Today’s Question: When I resize and resample to enlarge a print in Photoshop and want to check the pixels to see how the image might look printed I get confused. When I look at it “print size” it doesn’t appear nearly as large as the intended print. However if it looks good using this selection, does that mean it will look this good when printed? And what is 100 percent zoom for? I feel unsure how to use these two options.
Tim’s Quick Answer: The Print Size view option is intended to provide a sense of how large the current image will appear when printed, not for evaluating image quality. To evaluate sharpness and other details related to overall image quality, the 100% (“actual pixels”) view option is best, as it ensures that each pixel in the image is represented by a single pixel on your monitor display.
More Detail: It is important to keep in mind that the Print Size option will not produce an accurate indication of the actual print size for most users, based on the default settings in Photoshop. Fortunately, you can resolve this issue so the Print Size preview actually reflects the print size for the current image.
First, you need to determine the pixel per inch resolution of your display. First, determine the actual pixel dimensions of the display within the settings for your operating system. Then measure the actual width of the display. Divide the number of pixels across by the width of the display. For example, my MacBook Air is set to a resolution of 1440×800 pixels, and the width of the display is 11.25 inches. Therefore, the pixel per inch resolution for this display is 128 pixels per inch (ppi). Note that the resolution of most displays, contrary to popular belief, is not 72 (or 96) ppi.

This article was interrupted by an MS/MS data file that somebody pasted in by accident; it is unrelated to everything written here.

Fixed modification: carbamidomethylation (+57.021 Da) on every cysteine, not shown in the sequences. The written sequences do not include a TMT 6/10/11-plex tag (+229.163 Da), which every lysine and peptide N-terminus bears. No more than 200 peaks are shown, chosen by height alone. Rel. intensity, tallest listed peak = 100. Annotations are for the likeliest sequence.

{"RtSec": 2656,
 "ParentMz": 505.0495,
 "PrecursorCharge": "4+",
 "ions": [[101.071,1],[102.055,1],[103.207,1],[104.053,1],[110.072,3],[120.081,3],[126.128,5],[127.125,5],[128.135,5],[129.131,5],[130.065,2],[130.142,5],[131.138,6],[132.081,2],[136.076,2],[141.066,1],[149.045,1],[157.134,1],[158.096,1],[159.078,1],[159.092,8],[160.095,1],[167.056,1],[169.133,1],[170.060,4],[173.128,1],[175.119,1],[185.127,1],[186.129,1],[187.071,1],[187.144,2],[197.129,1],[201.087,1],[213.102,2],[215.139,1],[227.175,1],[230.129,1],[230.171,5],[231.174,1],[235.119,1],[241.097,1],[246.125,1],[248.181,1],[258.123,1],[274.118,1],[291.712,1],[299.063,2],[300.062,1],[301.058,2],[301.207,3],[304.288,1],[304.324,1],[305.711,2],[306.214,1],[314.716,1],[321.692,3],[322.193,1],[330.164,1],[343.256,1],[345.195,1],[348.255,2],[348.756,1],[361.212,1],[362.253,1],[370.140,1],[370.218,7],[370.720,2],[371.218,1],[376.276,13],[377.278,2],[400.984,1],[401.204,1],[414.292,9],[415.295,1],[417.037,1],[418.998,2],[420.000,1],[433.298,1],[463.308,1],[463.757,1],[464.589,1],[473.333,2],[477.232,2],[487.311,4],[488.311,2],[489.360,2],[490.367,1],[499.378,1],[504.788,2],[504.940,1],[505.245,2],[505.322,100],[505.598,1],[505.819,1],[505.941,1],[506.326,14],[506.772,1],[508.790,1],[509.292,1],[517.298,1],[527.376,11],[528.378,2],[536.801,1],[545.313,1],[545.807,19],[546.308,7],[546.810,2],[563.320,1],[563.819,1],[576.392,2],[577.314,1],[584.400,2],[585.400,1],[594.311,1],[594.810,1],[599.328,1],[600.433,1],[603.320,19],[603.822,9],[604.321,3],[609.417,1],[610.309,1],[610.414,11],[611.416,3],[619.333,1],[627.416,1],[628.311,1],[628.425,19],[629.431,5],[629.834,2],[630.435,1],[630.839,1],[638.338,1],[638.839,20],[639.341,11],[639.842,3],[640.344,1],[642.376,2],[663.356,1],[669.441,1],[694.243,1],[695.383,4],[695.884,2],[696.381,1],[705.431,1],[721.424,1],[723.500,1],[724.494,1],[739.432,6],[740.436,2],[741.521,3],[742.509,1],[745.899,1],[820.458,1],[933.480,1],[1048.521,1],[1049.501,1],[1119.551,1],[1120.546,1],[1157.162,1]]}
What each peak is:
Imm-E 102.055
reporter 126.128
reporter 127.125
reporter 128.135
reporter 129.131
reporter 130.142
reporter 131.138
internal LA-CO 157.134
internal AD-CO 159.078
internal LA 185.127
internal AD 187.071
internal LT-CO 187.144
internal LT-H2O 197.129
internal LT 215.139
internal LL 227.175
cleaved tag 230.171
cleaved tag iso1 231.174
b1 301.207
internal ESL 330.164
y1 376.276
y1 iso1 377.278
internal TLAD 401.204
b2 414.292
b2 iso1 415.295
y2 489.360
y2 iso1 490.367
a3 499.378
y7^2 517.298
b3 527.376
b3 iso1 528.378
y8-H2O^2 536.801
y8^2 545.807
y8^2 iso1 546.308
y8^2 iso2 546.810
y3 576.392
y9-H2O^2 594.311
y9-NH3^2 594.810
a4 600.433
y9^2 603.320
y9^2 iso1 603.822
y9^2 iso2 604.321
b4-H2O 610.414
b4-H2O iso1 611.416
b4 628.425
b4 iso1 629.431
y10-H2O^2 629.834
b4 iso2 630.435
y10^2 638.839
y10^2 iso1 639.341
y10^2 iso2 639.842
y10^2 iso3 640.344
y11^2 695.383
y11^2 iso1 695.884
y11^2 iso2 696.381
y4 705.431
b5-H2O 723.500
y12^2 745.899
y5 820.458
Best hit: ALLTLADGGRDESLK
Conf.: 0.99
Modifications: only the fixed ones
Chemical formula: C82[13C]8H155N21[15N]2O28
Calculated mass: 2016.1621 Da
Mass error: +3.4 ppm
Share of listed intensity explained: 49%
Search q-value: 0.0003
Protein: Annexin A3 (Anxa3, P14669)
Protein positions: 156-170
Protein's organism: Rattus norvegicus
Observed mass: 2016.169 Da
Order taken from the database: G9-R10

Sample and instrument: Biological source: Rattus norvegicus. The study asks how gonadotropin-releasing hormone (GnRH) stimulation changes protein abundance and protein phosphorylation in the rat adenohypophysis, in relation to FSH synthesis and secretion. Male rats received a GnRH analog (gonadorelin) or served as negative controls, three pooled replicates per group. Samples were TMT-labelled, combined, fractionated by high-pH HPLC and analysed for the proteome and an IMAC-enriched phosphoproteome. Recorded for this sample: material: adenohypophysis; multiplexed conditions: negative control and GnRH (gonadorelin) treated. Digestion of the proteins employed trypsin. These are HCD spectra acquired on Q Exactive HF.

To adjust the display resolution setting in Photoshop go to the Edit menu on Windows or the Photoshop menu on Macintosh, and then choose Preferences > Units & Rulers. In the New Document Preset Resolutions section at the top-right of the Preferences dialog enter the resolution value you calculated into the Screen Resolution field, making sure that the popup is set to the correct unit of measure. Click OK to close the Preferences dialog.
With the actual pixel per inch resolution for your display established in the Preferences dialog in Photoshop, when you set the view option to Print Size the image will appear at the actual size that it will be printed. Keep in mind, of course, that the print size is based on the current output resolution and dimensions for the photo, which can be found in the Image Size dialog (Image > Image Size from the menu).
As stated above, the Print Size view option should be used for getting a sense of the output size, not for evaluating image quality. Instead, evaluating for sharpness and other factors related to image quality should be done at a zoom setting of 100%. At a 100% zoom setting one pixel in the image is represented by a single pixel on the display, so you are getting an accurate view of the information contained within the photo.
You can switch to the 100% zoom setting by choosing View > 100% from the menu (this option was called “Actual Pixels” in earlier versions of Photoshop). You can also establish a 100% zoom setting by double-clicking on the button for the Zoom tool on the toolbox, or by pressing Ctrl+Alt+0 on Windows or Command+Option+0 on Macintosh. Note that the last character of this keyboard shortcut is the number zero, not the letter “O”.